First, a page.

Over Mountain Men
Over Mountain Men
OVER MOUNTAIN MEN. Although this term is loosely applied to other groups of American colonists beyond the Blue Ridge Mountains, it is more accurately restricted to those living in what later became Tennessee. Also known as back water men—"apparently," according to Sydney George Fisher, "because they lived beyond the sources of the eastern rivers, and on the waters which flowed into the Mississippi"—their principal settlements were along the Watauga, Nolachucky (later Nolichucky), and Holston Rivers (Struggle for American Independence, vol. 2, p. 350 n.). Principal leaders were John Sevier and Isaac Shelby. Although they are often referred to as "mountain men," Fisher points out that "very few people lived in the mountains at the time of the Revolution, and the Back Water men were merely North Carolinians, mostly of Scotch-Irish stock, who had crossed the mountains to enjoy the level and fertile lands of Tennessee, in the same way that the Virginians who followed Boone crossed the mountains into Kentucky" (ibid., vol. 2, p. 351 n.). Another misconception is that the Battle of Kings Mountain was won by the over mountain men; although their leaders, Shelby and Sevier, deserve credit for this levée en masse, their manpower contribution was only 480 out of the 1,800 or so who eventually arrived on the eve of the battle.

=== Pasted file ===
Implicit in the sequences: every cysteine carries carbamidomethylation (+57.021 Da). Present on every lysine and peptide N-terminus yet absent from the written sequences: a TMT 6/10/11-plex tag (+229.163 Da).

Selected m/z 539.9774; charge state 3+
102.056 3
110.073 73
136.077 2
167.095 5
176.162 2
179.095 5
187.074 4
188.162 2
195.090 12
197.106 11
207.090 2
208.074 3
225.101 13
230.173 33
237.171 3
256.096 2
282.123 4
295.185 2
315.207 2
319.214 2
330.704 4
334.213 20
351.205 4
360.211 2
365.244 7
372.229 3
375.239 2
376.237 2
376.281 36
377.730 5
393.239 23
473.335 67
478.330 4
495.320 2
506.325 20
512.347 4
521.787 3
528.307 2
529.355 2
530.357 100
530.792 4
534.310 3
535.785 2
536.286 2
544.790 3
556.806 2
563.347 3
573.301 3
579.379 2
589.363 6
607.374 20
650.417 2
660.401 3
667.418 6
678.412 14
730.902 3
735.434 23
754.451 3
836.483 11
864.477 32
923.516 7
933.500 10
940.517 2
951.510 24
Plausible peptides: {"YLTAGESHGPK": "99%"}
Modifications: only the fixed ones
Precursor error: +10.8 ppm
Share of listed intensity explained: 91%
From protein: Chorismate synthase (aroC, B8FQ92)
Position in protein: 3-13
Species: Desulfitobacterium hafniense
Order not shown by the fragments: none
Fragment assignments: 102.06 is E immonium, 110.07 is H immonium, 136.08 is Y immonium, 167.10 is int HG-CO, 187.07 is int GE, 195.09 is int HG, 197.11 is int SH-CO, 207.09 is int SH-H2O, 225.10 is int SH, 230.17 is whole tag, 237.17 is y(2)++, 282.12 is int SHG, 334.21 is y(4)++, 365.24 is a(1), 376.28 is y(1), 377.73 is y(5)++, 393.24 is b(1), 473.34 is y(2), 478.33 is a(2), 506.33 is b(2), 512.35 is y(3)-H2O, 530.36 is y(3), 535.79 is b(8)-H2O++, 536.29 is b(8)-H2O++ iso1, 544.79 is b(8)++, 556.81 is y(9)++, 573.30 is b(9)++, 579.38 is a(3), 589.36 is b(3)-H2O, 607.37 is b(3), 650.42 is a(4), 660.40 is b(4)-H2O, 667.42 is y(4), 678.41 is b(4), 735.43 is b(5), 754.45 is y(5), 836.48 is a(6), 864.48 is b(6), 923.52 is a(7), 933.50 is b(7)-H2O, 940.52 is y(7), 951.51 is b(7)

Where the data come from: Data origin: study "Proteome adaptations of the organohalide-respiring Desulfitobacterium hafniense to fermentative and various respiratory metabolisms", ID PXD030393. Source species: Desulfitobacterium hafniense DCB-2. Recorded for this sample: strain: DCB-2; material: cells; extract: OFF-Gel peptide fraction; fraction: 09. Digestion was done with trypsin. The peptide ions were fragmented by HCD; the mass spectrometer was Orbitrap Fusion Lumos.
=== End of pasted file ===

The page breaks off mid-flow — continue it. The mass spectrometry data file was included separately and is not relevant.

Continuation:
Aside from their part in the skirmishes leading up to this battle and in the battle itself, the over mountain men did little fighting. Sevier and Shelby showed up with some men after the Battle of Eutaw Springs (8 September 1781), but they faded back into the mountains when Greene asked them to reinforce Marion during the subsequent operations leading up to the advance on Dorchester, South Carolina, on 1 December 1781 (Ward, War of the Revolution, p. 838). William Campbell's Virginia mountain riflemen, who figured prominently at Kings Mountain and appeared in the final phases of Lafayette's maneuvering against Cornwallis in the Virginia military operations, were not over mountain men in the strict sense of the term.
Fisher, Sydney George. The Struggle for American Independence. 2 vols. Philadelphia and London: Lippincott, 1908.
Ward, Christopher. The War of the Revolution. Edited by John R. Alden. 2 vols. New York: Macmillan, 1952.